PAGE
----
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Iran’s Parham Maghsoodloo scores breakthrough win at junior world chess championship

September 18, 2018

It may have a few problems on some other fronts, but Iran’s chess future looks bright these days. Already the strongest chess-playing nation in the Middle East, Iran now has a bona fide world champion junior division.

GM Parham Maghsoodloo proved the class of the field in winning the 57th World Junior Championship that ended Sunday in Manavgat, Turkey, a full point ahead of Indian GM Abhimanyu Puranik. Four former junior champs went on to win the grown-up version as well Boris Spassky, Anatoly Karpov, Garry Kasparov and Viswanathan Anand.

The 18-year-old Maghsoodloo, the 2017 Iranian national champion, was so dominant that he took his first loss of the tournament in the in the final round against Russian Andrey Esipenko and still finished at 9-1. He clinched the title with a tough Round 10 win over Russian IM Maksim Vavulin in which the young Iranian showed both steady nerves and attacking skills in the game’s critical phase.

In a Najdorf Sicilian, after 27. Rxg8+ Qxg8 28. Rg1 Qf8 29. Ng3, Maghsoodloo has invested a pawn to build up a strong kingside attack, but Black is not without resources in the tense position.

There followed: 29...Rb7?! (tougher was 29...Qg7 30. b3 Bf4 31. Nxf4 exf4 32. Ne2 Qe5) 30. Nf6?! (cornering the Black king, but stronger might have been 30. Nxh5 Bxd5 31. exd5 Rf7 32. Ng7!, and Black faces an awkward defense in lines such as 32...Rf6 33. b4 Na4 34. Ne6 Qf7 35. Rh1 Nb6 36. Qe3 Qh7 37. Qxb6 Qxf5 38. Qd8+ Kh7 39. Qe7+ Rf7 40. Qxf7+! Qxf7 41. Ng5+ Kg6 42. Nxf7 Rxf7 43. Rxh6 and wins) b4? (and now 30...Qg7! 31. Nhxf5 Qg5 32. Rh1 d5 at least keeps Black in the game) 31. Ngxh5 a5 32. Nh7!, when 32...Qe7 33. N5f6 Bg7 34. Nf8+ Bh6 35. Qxh6 is mate.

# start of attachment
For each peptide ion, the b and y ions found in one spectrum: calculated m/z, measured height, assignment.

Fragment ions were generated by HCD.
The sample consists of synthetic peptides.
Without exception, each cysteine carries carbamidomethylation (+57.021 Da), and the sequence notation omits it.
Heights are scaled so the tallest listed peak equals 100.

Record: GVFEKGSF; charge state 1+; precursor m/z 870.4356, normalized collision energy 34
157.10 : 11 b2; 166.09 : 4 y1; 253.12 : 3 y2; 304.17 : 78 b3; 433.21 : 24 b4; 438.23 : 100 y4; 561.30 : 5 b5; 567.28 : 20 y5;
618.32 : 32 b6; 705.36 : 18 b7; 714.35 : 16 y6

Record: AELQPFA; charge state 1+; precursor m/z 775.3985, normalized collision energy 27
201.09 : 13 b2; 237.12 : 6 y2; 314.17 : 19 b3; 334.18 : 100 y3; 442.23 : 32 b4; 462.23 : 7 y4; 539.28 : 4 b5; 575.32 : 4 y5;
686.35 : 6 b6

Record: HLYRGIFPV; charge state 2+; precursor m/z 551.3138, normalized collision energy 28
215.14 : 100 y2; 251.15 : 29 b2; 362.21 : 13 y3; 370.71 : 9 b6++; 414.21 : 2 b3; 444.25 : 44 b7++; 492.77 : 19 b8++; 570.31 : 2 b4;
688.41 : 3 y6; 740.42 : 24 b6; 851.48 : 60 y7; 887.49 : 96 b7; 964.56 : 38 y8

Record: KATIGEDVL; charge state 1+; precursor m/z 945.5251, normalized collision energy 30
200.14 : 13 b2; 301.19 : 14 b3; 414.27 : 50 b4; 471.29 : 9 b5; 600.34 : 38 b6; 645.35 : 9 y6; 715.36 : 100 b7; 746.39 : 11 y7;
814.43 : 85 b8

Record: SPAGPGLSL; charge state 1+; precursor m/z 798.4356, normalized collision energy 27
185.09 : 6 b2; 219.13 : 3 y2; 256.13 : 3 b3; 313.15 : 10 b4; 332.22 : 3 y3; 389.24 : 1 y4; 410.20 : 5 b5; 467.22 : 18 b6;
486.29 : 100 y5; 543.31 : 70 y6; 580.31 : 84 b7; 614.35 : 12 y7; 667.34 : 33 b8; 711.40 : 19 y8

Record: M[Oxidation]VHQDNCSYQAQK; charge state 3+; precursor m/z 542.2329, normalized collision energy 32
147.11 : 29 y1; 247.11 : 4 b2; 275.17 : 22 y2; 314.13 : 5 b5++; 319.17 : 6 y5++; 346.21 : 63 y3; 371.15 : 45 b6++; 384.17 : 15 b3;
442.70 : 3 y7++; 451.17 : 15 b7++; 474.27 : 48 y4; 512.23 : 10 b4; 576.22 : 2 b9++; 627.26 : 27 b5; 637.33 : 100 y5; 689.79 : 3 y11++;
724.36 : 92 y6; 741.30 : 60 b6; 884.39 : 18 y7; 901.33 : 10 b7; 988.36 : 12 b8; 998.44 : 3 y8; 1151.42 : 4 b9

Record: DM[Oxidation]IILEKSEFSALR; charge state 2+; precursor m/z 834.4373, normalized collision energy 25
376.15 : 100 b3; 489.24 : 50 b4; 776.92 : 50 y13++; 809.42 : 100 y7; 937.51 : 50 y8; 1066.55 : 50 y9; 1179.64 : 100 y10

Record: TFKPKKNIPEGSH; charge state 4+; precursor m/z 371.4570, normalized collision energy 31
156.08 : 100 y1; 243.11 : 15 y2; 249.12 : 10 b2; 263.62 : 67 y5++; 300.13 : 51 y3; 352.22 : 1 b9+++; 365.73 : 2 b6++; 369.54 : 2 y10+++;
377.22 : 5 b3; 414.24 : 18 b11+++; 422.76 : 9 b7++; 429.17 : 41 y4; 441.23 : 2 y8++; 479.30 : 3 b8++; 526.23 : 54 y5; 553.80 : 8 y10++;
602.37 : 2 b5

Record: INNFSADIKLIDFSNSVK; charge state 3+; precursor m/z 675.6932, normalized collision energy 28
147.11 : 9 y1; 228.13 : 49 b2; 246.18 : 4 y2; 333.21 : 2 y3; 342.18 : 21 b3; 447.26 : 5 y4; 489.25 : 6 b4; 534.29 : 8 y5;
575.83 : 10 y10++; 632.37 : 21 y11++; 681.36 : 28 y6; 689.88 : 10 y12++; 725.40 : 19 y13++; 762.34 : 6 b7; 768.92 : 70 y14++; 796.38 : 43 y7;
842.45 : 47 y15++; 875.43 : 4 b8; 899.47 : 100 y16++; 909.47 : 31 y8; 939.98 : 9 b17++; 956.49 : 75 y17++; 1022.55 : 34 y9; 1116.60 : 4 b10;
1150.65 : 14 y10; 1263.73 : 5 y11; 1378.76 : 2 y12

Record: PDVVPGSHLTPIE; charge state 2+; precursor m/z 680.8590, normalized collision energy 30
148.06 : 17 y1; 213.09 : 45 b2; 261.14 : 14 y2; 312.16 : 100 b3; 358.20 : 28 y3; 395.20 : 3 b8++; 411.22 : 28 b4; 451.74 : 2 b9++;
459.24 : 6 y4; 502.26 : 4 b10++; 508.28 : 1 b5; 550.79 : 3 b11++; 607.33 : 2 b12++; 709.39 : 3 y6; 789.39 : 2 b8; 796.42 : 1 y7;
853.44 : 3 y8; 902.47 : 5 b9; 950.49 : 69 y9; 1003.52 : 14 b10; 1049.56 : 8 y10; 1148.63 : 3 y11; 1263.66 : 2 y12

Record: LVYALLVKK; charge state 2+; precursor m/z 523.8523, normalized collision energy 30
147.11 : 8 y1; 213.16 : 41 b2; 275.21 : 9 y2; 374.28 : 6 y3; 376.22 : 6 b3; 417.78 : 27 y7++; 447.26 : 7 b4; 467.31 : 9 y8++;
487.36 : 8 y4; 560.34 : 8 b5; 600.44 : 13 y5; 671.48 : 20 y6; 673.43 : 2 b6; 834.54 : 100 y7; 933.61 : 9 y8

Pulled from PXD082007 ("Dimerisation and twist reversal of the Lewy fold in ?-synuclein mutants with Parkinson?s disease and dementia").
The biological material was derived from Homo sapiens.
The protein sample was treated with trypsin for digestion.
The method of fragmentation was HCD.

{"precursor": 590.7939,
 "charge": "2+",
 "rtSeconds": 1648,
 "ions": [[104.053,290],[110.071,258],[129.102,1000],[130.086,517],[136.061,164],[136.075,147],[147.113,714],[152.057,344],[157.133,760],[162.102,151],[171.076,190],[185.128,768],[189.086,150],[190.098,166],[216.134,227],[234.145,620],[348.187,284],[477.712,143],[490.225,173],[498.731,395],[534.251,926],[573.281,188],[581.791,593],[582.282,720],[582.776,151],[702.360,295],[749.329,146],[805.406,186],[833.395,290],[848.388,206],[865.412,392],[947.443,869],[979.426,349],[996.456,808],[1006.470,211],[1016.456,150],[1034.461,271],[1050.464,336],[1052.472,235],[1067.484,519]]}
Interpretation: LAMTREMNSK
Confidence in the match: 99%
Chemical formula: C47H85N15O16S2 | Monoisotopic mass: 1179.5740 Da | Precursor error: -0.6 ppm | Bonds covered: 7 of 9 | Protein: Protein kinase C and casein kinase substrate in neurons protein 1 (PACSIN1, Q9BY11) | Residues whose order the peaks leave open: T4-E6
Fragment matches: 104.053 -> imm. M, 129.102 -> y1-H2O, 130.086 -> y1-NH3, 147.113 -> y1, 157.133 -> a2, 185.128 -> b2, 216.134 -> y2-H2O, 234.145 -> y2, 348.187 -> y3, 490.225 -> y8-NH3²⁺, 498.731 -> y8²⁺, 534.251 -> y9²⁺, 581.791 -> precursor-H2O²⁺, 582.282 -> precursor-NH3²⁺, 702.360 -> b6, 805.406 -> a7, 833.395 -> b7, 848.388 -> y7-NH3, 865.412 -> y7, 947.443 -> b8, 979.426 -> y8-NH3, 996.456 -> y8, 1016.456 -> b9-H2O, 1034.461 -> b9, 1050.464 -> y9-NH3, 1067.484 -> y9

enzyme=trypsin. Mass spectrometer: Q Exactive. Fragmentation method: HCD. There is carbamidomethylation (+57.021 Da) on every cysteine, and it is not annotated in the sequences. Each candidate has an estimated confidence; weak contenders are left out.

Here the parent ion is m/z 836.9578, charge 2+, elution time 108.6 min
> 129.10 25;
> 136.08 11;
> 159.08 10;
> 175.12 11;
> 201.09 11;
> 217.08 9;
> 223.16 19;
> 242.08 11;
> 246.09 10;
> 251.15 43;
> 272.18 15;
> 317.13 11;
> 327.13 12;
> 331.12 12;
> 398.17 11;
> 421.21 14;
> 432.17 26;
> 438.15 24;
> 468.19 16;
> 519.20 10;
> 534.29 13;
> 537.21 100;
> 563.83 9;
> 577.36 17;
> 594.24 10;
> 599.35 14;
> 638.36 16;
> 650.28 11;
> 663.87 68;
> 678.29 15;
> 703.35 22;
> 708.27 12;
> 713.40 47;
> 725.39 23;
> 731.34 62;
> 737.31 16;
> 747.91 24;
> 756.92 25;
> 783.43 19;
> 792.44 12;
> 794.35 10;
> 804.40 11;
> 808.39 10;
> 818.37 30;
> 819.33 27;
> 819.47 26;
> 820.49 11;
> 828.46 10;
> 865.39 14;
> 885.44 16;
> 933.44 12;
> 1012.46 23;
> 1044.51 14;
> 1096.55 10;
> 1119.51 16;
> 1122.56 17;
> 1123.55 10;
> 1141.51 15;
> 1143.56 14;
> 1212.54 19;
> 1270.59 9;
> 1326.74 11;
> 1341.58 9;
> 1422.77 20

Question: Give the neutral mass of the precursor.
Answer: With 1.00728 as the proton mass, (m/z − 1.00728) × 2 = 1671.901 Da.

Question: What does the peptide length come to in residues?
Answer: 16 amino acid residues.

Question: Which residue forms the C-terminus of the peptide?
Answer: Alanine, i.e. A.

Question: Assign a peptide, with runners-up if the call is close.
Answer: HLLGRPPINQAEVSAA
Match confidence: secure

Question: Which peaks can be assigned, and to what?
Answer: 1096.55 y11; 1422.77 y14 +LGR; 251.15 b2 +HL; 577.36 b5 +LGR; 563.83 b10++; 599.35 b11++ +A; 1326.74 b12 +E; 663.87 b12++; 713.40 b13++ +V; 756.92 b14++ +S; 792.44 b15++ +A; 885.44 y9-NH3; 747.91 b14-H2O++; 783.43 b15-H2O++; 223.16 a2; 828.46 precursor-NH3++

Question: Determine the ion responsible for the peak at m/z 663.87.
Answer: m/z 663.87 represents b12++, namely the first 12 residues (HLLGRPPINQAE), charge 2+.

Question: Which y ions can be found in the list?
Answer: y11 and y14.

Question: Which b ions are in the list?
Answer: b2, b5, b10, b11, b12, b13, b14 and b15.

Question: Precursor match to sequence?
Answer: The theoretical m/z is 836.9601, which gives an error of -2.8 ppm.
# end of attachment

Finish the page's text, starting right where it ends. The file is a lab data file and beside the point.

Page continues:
Black tries 32...Bxa2+ 33. Kxa2 Rxh7 34. Bxh7 Kxh7, netting bishop and pawn for the rook, but White’s dominance of the g-file proves decisive on 35. Qg4 (threatening 36. Nf6+ Kh8 37. Qg8+ Qxg8 38. Rxg8 mate) Qf7+ 36. Kb1 Ne6 37. Nf6+!, and Black resigned ahead of 37...Qxf6 38. Qg8 mate.

On the women’s side, the Russians can claim another crown as Aleksandra Maltsevskaya took gold on tiebreaks ahead of WGM Tokhirjonova Gulrukhbegim, both a 8-2. In the final round, Maltsevskaya scored a critical point against compatriot WFM Margarita Potapova. We pick it up from the diagrammed position, where Maltsevskaya is trying to mate on the kingside before Black’s passed pawns decide things on the queenside.

Play continued: 37. Rg6!? (unclear was 37. Qxh5+ Rh7 38. Qd1 Qf7 39. Qc2 Rg7) Rh7 (Nxg6 38. fxg6 Qc5 39. Qf3 Kg7, and the White attack is stymied) 38. R6g3 Qd7 39. Qf2 Nxf5 40. Rg6 Bg7 41. Bc1 a4 42. Bb2 White’s pieces are all trained on the Black king, but the breakthrough is still elusive.

A tactical shot decides the contest: 42...Ne3 43. R6g5 Bf6?? (an oversight under pressure; it’s still a game after 43...Qc7 44. Rxg7 Rxg7 45. Bxd4 Ng4+!! 46. hxg4 Rxf4 47. Bxg7+ Kg8! 48. Qg3 h4! 49. Qxh4 Rxg4+ 50. Be5 Qxe5+ 51. Kh1 Rxg1+ 52. Kxg1 a3 53. Qh7) 44. Qxe3! a3 (dxe3 45. Bxf6+ Rg7 [Rxf6 46. Rg8 mate] 46. Rxh5+ Kg8 47. Bd5+ Rff7 48. Rxg7+ Kf8 49. Rh8 mate) 45. Qg3! Qe6 (Bxg5 46. Qxg5 axb2 47. Bxh7 Qg4 48. Rxg4 hxg4 49. Bg6 b1=Q 50. Qh6+ Kg8 51. Qh7 mate) 46. Bd5! Bxg5, and Black resigns not needing to see 47. Qxg5 Qe2+ 48. Kh1 axb2 49. Qg8+ Rxg8 50. Rxg8 mate.

Maghsoodloo-Vavulin, 57th World Junior Championship, September 2018

1. Nf3 c5 2. e4 d6 3. d4 Nf6 4. Nc3 cxd4 5. Nxd4 a6 6. h3 e5 7. Nde2 h5 8. Bg5 Be6 9. Bxf6 Qxf6 10. Nd5 Qd8 11. Qd3 g6 12. O-O-O Bh6+ 13. Kb1 Nd7 14. Qa3 Nc5 15. Nec3 O-O 16. h4 b5 17. f3 f5 18. Be2 Bg7 19. g4 hxg4 20. fxg4 fxg4 21. Rhg1 Rb8 22. Bxg4 Bf7 23. h5 gxh5 24. Bf5 Kh8 25. Ne2 Bh6 26. Qh3 Rg8 27. Rxg8+ Qxg8 28. Rg1 Qf8 29. Ng3 Rb7 30. Nf6 b4 31. Ngxh5 a5 32. Nh7 Bxa2+ 33. Kxa2 Rxh7 34. Bxh7 Kxh7 35. Qg4 Qf7+ 36. Kb1 Ne6 37. Nf6+ Black resigns

David R. Sands can be reached at 202/636-3178 or by email dsands@washingtontimes.com.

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